The WebAIM Million - 2021
An annual accessibility analysis of the top 1,000,000 home pages
In February of 2019, 2020, and 2021 WebAIM conducted an accessibility evaluation of the home pages for the top 1,000,000 web sites. The evaluation was conducted using the WAVE stand-alone API (with additional tools to collect site technology and sector parameters). The results provide an overview of and insight into the current state of web accessibility for individuals with disabilities and trends over time.
Results below are the most recent available—currently from February 2021—with comparisons to, and trends from, earlier analyses.
The million home page list was derived from various sources, primarily the Majestic Millions list. Due to different methods of determining "top" sites, this list was supplemented with additional top pages from the Open PageRank Initiative and Alexa Top Sites. Sites without home pages, pages that returned errors (404, etc.), or pages with fewer than 10 HTML elements were not included.
The WAVE accessibility engine was used to analyze the rendered DOM of all pages after scripting and styles were applied. WAVE uses heuristics and logic to detect end-user accessibility barriers and Web Content Accessibility Guidelines (WCAG) conformance failures. All automated tools, including WAVE, have limitations—not all conformance failures can be automatically detected. Absence of detected errors does not indicate that a site is accessible or compliant. Still, the data presented in this report provide a meaningful representation of the state of web inaccessibility.
Errors, Page Complexity, and Error Density
Across the one million home pages, 51,379,694 distinct accessibility errors were detected—an average of 51.4 errors per page. The number of errors decreased by 15.6% between February 2020 (60.9 errors) and February 2021 (51.4 errors)! "Errors" are WAVE-detected accessibility barriers having notable end user impact, and which have a very high likelihood of being WCAG 2 Level A/AA conformance failures.
Home page complexity increased slightly in 12 months, from an average of 864 elements per page to 887 elements. 5.8% of all home page elements had a detected accessibility error. Users with disabilities would expect to encounter errors on 1 in every 17 home page elements with which they engage.
Error density (number of errors divided by number of page elements) is provided in the site lookup, but is an unreliable metric of site accessibility. A significant number of page elements (
<span> elements, for example) may result in a lower error density (suggesting better accessibility), when in fact many new accessibility errors may have also been introduced. This report focuses on average number of detected errors—likely end user barriers—present as opposed to error densities (how diluted those errors are within page elements).
97.4% of home pages had detected WCAG 2 failures! This was down slightly from 98.1% in February 2020. These are only automatically detected errors that align with WCAG conformance failures with a high level of reliability. Because automatic testing cannot detect all possible WCAG failure types, this means that the actual WCAG 2 A/AA conformance level was certainly much lower.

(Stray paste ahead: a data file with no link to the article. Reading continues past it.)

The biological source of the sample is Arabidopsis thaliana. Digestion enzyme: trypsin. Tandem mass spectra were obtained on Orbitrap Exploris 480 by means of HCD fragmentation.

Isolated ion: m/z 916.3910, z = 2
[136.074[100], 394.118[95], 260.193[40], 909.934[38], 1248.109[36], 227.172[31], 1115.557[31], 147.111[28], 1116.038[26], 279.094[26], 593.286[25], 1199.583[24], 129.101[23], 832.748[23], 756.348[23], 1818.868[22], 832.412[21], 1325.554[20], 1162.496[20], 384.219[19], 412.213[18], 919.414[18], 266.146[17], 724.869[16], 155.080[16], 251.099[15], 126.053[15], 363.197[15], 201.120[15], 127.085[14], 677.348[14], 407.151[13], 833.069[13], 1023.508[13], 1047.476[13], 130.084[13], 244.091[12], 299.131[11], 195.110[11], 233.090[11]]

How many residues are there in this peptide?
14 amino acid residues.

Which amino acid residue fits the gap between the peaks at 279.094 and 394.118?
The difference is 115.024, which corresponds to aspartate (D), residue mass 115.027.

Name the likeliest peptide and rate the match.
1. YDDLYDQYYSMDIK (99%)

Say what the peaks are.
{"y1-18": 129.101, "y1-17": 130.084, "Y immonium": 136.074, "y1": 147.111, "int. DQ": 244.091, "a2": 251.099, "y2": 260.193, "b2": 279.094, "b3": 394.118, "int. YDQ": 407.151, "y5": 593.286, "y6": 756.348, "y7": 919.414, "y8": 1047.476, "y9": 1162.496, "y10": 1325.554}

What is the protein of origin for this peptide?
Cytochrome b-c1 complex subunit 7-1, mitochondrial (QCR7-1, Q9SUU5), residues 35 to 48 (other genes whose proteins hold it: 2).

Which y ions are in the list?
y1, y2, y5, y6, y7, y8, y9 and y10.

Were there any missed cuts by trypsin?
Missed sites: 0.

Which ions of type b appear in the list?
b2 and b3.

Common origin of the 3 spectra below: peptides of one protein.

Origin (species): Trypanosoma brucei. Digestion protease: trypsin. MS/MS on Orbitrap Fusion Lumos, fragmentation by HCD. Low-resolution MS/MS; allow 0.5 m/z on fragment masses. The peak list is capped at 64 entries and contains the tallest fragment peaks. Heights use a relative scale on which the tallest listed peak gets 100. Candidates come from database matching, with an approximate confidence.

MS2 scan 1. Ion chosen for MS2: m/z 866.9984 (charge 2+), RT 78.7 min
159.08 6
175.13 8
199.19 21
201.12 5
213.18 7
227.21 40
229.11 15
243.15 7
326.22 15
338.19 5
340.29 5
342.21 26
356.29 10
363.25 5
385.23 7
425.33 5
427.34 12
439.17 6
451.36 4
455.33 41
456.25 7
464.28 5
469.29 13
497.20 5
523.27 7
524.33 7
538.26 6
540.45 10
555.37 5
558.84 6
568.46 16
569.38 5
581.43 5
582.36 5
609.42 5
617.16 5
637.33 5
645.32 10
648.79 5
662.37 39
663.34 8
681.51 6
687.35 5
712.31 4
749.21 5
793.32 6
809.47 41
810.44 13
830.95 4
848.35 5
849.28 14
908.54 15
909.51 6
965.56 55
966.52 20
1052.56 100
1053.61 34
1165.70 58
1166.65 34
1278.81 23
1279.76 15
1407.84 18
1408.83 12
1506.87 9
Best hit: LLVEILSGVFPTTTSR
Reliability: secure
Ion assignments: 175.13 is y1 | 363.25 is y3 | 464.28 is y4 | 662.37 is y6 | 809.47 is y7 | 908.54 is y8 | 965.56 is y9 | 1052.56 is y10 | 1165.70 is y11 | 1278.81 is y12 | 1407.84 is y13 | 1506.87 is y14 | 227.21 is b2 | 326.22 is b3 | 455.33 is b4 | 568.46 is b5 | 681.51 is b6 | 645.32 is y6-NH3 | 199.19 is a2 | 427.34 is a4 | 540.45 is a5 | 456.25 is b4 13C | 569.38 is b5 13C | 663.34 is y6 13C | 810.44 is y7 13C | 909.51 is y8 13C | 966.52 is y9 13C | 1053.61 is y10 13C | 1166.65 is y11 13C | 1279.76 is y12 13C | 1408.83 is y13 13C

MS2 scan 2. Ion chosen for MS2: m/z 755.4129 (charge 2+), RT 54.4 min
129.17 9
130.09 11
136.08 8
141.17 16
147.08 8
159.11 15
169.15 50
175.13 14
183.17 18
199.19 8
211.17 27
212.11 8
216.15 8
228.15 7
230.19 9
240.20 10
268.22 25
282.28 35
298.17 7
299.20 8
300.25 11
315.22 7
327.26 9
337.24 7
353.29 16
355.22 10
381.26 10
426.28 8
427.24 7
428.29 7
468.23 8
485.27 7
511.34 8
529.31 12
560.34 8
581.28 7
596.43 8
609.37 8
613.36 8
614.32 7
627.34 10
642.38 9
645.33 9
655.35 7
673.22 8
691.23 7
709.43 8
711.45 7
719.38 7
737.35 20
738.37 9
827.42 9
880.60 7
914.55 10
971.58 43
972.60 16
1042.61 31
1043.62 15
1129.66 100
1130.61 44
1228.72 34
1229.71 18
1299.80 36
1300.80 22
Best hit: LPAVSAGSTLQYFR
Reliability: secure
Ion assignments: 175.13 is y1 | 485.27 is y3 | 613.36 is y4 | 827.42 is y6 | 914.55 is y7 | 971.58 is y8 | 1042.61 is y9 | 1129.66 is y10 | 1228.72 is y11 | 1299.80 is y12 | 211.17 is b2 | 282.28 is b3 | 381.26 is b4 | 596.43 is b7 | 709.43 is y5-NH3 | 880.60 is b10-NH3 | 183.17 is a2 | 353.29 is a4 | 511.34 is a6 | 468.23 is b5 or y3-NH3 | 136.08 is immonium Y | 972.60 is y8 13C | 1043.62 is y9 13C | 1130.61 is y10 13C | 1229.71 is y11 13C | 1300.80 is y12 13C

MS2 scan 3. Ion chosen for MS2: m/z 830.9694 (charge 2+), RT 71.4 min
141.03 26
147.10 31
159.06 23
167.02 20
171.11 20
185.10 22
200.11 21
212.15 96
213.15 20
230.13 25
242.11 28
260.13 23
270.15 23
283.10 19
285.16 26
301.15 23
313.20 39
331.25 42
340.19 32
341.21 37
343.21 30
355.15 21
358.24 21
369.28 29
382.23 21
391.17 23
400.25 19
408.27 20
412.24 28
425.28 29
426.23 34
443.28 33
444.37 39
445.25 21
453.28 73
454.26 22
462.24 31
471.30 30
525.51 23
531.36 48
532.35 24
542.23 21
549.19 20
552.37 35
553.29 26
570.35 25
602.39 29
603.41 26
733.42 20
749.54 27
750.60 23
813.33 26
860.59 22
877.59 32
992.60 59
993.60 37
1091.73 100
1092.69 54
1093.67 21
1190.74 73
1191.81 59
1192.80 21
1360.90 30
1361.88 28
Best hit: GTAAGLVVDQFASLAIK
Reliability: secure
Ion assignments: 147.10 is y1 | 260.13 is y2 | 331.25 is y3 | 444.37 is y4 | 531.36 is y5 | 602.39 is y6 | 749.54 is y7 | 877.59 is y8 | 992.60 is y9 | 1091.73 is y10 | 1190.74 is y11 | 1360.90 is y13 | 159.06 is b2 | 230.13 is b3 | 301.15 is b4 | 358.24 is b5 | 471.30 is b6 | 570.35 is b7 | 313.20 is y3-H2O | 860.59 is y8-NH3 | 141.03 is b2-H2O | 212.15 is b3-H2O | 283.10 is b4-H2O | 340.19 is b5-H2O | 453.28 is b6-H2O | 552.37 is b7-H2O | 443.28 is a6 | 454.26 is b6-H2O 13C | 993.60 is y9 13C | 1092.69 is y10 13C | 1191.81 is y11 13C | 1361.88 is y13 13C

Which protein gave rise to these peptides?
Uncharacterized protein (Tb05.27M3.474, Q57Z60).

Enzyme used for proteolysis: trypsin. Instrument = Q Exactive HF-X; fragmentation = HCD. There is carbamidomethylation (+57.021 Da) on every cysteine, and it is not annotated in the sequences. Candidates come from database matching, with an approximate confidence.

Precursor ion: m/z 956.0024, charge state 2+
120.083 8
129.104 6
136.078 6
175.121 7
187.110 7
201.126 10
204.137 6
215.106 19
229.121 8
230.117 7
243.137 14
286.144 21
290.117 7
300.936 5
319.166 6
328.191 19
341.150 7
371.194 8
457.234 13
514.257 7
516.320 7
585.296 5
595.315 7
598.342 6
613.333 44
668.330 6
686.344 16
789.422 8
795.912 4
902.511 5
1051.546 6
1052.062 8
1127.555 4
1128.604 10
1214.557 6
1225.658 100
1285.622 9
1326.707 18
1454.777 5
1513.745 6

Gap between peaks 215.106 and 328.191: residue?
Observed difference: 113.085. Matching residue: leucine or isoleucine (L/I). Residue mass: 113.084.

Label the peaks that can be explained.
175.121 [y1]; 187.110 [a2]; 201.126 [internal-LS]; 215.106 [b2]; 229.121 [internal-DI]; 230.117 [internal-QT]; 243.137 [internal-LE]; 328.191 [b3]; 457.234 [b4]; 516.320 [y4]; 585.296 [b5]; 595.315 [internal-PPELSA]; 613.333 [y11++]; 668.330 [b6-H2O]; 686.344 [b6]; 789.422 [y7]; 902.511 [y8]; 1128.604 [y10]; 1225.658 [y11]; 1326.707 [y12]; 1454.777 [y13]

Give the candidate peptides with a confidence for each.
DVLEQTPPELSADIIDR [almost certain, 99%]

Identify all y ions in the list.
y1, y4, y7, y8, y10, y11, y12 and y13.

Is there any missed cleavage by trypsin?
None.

While the WCAG conformance rate is very low, 21.9% of pages had 5 or fewer detected errors and 29.9% had 10 or fewer. As noted below, most conformance failures fall into just a few categories.
|WCAG Failure Type||% of home pages in February 2021||% of home pages in February 2020||% of home pages in February 2019|
|Low contrast text||86.4%||86.3%||85.3%|
|Missing alternative text for images||60.6%||66.0%||68.0%|
|Missing form input labels||54.4%||53.8%||52.8%|
|Missing document language||28.9%||28.0%||33.1%|
Over the course of three years, home pages with low contrast text, missing input labels, and empty buttons have generally increased, whereas home pages with missing alternative text, empty links, and missing document language have generally decreased.
96.7% of all errors detected fall into these six categories. Addressing just these few types of issues would significantly improve accessibility across the web.
Low Contrast Text
Low contrast text, below the WCAG 2 AA thresholds, was found on 86.4% of home pages. This was the most commonly-detected accessibility issue. On average, home pages had 31 distinct instances of low-contrast text.
Images and Alternative Text
There were 37,948,510 images in the sample, or 37.9 images per home page on average. The number of images decreased slightly since 2020. 26% of all home page images (10 per page on average) had missing alternative text (not counting
alt=""). Nearly half of the images missing alternative text were linked images—resulting in links that were not descriptive.
9.6% of images that were assigned alternative text had questionable or repetitive alternative text—such as alt="image", "graphic", "blank", a file name, etc., or alternative text identical to adjacent text or alternative text.
These data show that one can expect over one third of the images on the web to have missing, questionable, or repetitive alternative text. This number, however, is decreasing as the prevalence of alternative text is slowly increasing over time.